When President Bill Clinton proclaimed the first National Mammography Day in 1993, no one would have believed what we are facing today in 2016 – the near-constant bashing of this important screening tool. In 1993, there was only one way to detect breast cancer, and mammography was on a roll. Ultrasound was emerging as a diagnostic tool, but few considered its potential in screening. As for breast MRI, it was still 10 years away from introduction to routine clinical practice.
And now, today, with multi-modality imaging offering a near-guarantee of early detection, we have an ever-increasing mob of anti-screening activists crying: “Foul!” “You’re overdiagnosing breast cancer.” “You’re doing permanent psychological harm with your unnecessary biopsies.” “You’re only going to make the problem of overdiagnosis worse if you start adding ultrasound and MRI in your screening strategies.”
My contention is this: mammograms have been oversold from the earliest days with regard to sensitivity. Why? Not out of intent to deceive, but through the simple fact that there was no way to know how many cancers were missed. Think about it? How can you possibly know the miss rate when there’s no back-up method of imaging to cross-check your ability to detect cancer. With only one form of imaging, the only way to guess at sensitivity was to count cancers as they emerged after a negative mammogram. But what should be the interval that translates to a “miss?” 6 months? 1 year? 2 years? This totally arbitrary approach to identifying missed cancers has now been replaced with multi-modality imaging where women undergo ultrasound and/or MRI on the same day as the mammogram.
The results have been sobering, as we come to an inescapable conclusion, not with sophisticated statistics, but with grade school mathematics. If 10 cancers are discovered by mammograms, then an additional 10 are found by a second form of imaging, then mammograms only detected 50%. As it turned out, mammograms can detect 90-95% of cancers in fatty replaced breasts (only 10% of women), but the sensitivity plummets below 50% as background density increases. Cancer can hide anywhere on a mammogram where there is a white patch.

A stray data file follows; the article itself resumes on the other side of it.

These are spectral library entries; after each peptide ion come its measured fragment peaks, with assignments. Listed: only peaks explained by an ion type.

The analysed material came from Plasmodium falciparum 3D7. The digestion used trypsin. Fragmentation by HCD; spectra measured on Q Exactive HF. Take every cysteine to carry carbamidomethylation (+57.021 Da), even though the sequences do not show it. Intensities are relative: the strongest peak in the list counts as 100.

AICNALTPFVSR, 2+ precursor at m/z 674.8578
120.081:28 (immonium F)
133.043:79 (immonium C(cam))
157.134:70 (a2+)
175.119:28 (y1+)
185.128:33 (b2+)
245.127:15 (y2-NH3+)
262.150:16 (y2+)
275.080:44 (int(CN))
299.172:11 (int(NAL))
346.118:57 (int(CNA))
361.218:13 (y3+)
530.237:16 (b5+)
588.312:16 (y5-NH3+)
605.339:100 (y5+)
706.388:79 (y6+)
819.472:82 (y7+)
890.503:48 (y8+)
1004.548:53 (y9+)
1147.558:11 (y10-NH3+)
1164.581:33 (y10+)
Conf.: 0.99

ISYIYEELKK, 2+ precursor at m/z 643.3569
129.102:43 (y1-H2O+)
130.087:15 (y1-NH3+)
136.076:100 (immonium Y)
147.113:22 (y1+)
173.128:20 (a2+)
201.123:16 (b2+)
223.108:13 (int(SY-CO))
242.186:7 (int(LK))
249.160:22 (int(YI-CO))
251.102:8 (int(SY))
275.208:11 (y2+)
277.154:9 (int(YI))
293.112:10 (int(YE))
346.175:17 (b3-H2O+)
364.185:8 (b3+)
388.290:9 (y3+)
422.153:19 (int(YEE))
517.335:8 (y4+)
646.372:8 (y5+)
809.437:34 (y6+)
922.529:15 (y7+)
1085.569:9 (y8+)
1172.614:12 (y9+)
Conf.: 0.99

There is a powerful implication to this low sensitivity that is escaping those who will not acknowledge the painful fact of 50% sensitivity overall – mortality reductions were being demonstrated in the historic mammography trials of the 1970s and 1980s with a screening tool that missed as many cancers as it found. Now that multi-modality imaging can find the other half, imagine what we can do to lower the mortality of breast cancer! With 3-D tomosynthesis, ultrasound, contrast-enhanced mammography, MRI (and its kissing cousin Molecular Breast Imaging), we can find virtually all breast cancers at an early stage. Mammography might be marginally effective in the eyes of the critics, but “early detection” is more powerful than we ever imagined.
Amazingly, we do not need any major breakthroughs in imaging technology. We have what we need. The problem is that we are unable to use these new technologies efficiently, thus provoking the condemnation of the bean counters. Risk-based screening has been proposed as “precision medicine,” but this approach is doomed, given that you exclude the majority of eventual breast cancer patients right off the bat, and secondly, cancer yields are marginally cost-effective even when screening the patients at highest risk for breast cancer. Lifetime risks are a poor surrogate for what’s actually in the breast on screening day, and short-term risks are not much better. To me, the answer has been obvious for a long time. We need a blood test for the detection of breast cancer that tells us when to recommend adjunct imaging if mammograms are negative. Provista Diagnostics appears to have the lead in that department, and we’re in the process of confirming their test (Videssa™) in the screening setting. Stay tuned.